The summit of Pikes is broad, flat and rocky, so pick out a spot away from the buildings for your SOTA adventure. There are quite a few radio transmitters on the peak so expect some interference. Since this is way above treeline, your antennas will have to be self supporting. For VHF, giving a call on 146.52 MHz FM will usually get you a few contacts and sometimes a bit of a pileup. Be aware that on top of Pikes you are hearing everyone but they can’t always hear each other. It can get confusing. Some other VHF simplex frequencies worth trying are 147.42 MHz (The Colorado 14er frequency) and  146.46 MHz (a local 2M hangout frequency). If you have 2m SSB, call on 144.200 MHz USB.  On the HF bands, pray for good ionospheric conditions and do your normal SOTA thing.

Your body and your brain will likely be moving a little slower at 14,000 feet due to the lack of oxygen. Don’t be surprised if you have trouble deciphering and logging callsigns. Take it slow and monitor your physical condition on the peak.

Bring warm, layered clothes even in the summer, since Pikes Peak can have arctic conditions any time of the year. Keep a close eye on the weather since thunderstorms are quite common during the summer months. Lightning is a very real danger, so abandon the peak before the storms arrive.

73, Bob K0NR

Resources

SOTAwatch web site
W0C SOTA Website
Pikes Peak Tourist Information
Pikes Peak (W0C/FR-004) SOTA Page
Pikes Peak Web Cam
Pikes Peak Highway Information 

A Soggy Mount Herman SOTA Activation (W0C/FR-063)

Although I’ve operated a number of VHF contests from the summit of Mount Herman, I had not yet activated it as a Summits On The Air (SOTA) peak. Mount Herman is a 9063 foot mountain just to the west of Monument, Colorado, pretty much in “my back yard.” Steve WG0AT did the first SOTA activation of Mount Herman, back in May 2010, chronicled here in one of his famous videos.  There is a sometimes rough Forest Service Road 320 that leads to the trailhead, then it’s a little more than a one mile hike to the top with 1000 feet of elevation gain. I call it a tourist hike, since it has just enough challenge to make it feel like a climb and there’s a great view at the top. At least on most days.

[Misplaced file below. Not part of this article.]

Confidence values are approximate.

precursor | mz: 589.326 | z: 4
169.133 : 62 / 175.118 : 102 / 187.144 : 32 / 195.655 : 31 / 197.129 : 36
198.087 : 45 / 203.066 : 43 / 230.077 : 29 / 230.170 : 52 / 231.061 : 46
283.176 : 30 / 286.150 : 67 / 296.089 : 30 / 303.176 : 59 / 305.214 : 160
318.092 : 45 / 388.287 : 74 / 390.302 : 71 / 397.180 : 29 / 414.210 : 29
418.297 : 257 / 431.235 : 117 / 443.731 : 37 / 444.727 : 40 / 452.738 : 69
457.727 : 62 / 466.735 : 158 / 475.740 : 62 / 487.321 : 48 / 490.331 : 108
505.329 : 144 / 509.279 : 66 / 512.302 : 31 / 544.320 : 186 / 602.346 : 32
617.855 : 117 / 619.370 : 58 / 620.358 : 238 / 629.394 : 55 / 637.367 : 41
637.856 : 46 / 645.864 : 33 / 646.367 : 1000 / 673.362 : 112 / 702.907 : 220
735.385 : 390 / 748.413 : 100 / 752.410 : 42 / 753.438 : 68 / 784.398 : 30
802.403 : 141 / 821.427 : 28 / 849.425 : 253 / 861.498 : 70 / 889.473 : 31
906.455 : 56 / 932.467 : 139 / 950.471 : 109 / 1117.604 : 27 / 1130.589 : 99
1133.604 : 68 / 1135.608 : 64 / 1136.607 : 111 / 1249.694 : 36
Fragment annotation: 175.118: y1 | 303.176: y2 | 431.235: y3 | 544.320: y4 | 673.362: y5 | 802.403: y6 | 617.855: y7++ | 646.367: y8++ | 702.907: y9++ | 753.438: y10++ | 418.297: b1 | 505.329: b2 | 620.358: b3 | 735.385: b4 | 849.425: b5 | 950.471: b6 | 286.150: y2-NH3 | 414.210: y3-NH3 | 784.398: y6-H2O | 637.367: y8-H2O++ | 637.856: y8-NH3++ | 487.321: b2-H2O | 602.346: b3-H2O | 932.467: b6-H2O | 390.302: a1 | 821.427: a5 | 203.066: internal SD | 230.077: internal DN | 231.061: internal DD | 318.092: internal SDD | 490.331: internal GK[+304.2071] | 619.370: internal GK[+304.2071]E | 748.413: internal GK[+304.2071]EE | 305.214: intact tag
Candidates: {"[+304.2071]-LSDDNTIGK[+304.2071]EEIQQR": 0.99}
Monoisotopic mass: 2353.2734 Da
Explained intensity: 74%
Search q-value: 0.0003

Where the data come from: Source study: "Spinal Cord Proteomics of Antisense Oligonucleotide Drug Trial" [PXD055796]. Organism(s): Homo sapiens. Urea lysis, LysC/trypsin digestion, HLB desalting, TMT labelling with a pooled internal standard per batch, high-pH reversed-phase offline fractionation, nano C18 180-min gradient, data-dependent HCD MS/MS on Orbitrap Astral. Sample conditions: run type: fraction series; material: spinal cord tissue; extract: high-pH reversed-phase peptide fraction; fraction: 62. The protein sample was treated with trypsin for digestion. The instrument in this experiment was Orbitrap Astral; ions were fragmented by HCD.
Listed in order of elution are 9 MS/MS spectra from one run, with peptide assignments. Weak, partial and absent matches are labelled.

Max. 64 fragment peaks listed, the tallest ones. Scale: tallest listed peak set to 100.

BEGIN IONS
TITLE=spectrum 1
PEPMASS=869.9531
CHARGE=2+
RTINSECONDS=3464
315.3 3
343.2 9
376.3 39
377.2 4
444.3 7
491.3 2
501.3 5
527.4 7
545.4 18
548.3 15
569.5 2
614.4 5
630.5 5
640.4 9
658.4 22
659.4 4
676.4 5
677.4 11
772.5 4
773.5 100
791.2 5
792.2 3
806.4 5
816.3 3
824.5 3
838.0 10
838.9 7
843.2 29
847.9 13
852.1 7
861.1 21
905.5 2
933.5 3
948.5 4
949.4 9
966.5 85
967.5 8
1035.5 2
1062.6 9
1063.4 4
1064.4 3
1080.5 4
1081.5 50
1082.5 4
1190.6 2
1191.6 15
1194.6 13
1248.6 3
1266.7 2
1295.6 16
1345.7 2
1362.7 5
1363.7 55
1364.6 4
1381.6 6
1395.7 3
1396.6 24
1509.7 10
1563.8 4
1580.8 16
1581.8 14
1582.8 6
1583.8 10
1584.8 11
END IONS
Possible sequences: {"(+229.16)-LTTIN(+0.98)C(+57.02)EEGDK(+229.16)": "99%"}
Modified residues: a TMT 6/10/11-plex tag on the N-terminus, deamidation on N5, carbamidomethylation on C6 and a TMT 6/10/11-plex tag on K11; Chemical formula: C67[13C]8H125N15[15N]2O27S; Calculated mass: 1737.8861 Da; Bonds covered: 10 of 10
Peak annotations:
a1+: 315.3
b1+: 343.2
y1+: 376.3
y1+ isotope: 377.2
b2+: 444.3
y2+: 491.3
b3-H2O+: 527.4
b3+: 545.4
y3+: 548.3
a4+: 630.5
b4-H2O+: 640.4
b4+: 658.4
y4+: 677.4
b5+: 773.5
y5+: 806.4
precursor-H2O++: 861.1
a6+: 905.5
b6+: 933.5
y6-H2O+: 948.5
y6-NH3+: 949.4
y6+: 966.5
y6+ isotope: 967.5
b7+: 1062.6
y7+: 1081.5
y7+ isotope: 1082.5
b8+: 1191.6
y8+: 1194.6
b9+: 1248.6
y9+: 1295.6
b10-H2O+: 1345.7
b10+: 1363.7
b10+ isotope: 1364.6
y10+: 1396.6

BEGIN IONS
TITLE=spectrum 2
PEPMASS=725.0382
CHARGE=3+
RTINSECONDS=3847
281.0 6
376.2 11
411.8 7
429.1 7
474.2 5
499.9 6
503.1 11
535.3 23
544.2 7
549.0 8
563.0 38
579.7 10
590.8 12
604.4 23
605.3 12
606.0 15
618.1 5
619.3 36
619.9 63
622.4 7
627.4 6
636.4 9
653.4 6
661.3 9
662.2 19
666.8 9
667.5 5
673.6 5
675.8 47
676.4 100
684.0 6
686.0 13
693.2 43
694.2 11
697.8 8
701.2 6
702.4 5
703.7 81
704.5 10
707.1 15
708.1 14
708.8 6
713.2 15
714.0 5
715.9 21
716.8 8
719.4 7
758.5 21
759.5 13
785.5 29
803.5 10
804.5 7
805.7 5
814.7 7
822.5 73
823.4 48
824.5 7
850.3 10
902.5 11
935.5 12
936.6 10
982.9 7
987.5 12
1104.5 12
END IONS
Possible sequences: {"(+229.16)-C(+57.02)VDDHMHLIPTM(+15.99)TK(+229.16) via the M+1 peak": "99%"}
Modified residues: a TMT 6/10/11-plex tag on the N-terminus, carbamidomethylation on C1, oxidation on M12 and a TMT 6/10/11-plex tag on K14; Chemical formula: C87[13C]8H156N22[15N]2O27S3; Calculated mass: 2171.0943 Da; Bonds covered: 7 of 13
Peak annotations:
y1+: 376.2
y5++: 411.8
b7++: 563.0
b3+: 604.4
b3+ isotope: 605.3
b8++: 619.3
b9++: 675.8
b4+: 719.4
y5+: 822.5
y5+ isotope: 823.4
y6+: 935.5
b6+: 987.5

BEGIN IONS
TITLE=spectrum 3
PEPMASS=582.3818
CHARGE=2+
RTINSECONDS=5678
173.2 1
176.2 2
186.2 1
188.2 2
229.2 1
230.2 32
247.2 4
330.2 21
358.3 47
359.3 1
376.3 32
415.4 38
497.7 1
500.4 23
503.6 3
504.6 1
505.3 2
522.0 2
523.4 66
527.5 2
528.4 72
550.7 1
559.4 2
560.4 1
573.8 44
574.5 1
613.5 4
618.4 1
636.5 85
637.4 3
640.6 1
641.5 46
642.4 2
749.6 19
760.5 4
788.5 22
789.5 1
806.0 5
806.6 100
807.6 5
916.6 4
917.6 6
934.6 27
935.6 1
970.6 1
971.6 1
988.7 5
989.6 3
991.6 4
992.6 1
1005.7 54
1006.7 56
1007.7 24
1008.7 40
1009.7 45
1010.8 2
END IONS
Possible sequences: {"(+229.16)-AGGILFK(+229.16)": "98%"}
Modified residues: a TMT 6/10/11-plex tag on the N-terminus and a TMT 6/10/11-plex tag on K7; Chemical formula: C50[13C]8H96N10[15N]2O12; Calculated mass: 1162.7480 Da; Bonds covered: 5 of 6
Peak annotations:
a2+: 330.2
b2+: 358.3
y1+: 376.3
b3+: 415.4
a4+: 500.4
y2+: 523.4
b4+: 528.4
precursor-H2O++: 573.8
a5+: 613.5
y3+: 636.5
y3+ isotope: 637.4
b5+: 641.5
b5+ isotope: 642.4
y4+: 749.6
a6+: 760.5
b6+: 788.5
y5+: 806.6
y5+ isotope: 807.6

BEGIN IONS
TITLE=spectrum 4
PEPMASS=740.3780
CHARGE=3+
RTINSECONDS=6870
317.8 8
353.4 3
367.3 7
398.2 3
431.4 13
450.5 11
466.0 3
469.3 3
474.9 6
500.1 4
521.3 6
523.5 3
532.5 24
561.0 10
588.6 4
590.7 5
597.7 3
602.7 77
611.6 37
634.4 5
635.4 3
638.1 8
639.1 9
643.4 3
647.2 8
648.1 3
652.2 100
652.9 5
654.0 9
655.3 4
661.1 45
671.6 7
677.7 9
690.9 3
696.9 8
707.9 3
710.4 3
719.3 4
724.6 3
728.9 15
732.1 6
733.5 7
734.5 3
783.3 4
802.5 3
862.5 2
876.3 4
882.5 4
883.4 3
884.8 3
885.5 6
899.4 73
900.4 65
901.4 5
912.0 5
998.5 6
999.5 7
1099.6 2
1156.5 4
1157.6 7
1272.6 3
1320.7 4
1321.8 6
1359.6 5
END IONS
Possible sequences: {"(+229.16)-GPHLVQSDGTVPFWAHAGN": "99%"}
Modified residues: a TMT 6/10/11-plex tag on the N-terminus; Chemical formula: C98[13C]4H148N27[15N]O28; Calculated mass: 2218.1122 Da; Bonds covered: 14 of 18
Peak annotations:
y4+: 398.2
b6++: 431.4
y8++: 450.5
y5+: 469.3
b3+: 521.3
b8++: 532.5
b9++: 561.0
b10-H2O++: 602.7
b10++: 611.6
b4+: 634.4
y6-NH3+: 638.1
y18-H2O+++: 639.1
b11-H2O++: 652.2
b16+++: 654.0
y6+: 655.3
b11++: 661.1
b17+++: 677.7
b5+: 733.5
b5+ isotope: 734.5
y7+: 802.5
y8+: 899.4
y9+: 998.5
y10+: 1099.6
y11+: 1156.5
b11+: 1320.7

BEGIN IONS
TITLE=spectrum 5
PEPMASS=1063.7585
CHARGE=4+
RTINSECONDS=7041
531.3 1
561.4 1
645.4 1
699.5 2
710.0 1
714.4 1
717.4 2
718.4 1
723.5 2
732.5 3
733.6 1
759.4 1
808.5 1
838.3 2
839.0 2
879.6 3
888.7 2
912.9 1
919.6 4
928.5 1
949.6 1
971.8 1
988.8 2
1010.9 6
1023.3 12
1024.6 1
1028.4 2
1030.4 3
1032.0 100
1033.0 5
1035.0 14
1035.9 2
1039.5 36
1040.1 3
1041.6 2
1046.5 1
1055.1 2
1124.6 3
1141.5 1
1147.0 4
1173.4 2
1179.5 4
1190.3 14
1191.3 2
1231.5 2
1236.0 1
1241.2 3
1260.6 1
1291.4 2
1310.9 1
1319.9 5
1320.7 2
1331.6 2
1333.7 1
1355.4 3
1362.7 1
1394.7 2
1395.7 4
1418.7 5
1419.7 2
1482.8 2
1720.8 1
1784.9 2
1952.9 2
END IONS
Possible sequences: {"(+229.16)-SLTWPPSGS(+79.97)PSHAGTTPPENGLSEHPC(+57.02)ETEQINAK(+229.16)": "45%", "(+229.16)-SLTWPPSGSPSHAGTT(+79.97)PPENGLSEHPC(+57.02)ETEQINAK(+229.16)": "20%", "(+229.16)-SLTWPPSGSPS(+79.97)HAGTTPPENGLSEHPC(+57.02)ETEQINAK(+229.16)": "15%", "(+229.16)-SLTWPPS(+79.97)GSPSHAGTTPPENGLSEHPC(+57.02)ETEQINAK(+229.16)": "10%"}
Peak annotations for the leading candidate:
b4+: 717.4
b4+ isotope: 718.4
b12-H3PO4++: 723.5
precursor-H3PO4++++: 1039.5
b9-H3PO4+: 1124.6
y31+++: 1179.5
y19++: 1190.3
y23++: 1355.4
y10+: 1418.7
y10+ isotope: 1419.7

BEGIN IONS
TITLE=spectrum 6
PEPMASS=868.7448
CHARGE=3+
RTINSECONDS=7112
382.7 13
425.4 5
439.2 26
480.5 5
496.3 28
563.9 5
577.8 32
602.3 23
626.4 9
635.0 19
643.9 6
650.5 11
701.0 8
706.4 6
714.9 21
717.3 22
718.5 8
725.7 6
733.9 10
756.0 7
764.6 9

Mt Herman map

I was not expecting much of a view today since low rain clouds were dominating the sky. I was just hoping I would not get completely drenched by rain. The weather was definitely marginal but from my house I saw the clouds lift a bit, so I thought it was worth a try. The ARRL September VHF Contest is also this weekend, so it was a great combo opportunity: SOTA + VHF Contest.

K0NR HT in the rain

I hopped in the Jeep and quickly made the drive to the trailhead. Then I scooted on up the trail, making it to the summit in about 30 minutes. Just as I reached the summit, the rain really kicked in. I set my gear down under a tree, got out my HT, attached the 1/2-wave antenna and started calling on 147.42 MHz. I wanted to bag my four SOTA qualifying contacts in case the weather turned worse. I quickly worked Frank K0JQZ and Steve WG0AT. Then George AB0YM, operating as a rover in the VHF contest called me from grid DM78, so I worked him as well.

I had my trusty Arrow Yagi antenna with me but I didn’t want to bother with assembling it in the rain. I got out the FT-817, put a vertical antenna on it and called on 144.200 USB. I found stations working the VHF contest and completed QSOs with them: WB0RRU and K3ILC.

The rain intensified so I abandoned the summit and headed back down. All in all, it was not a great hike but I was successful in activating Mount Herman.

73, Bob K0NR

Tech Day 2013 – Saturday Sept 14

Come join us on Saturday, September 14th, 2013 (9:00 AM to 2:00 PM) at the Prairie Winds Elementary School 790 Kings Deer Point East, Monument, CO for Tech Day 2013. Tech Day is for beginner to intermediate hams who want to learn more and take that ‘next step’ in ham radio.


Everyone is welcome, no registration is required. Just show up with your bright smiley face, ready to learn something and have fun.

Presentations

9:30 am – Getting started in QRP operating from Steve WGØAT of Rooster & Peanut fame [http://www.youtube.com/user/goathiker]

10:30 am – Mobile radio installation tips with James KDØMFO

11:30 am – Practical antennas made out of copper pipe by Al WBØTGE

12:30 pm – Ham Shack 101 – the basics of setting up a home station by Stu WØSTU

1:30 pm – Some Practical Antenna Theory – Bob KØNR

* Each presentation is approximately 20 minutes with Q&A at the end.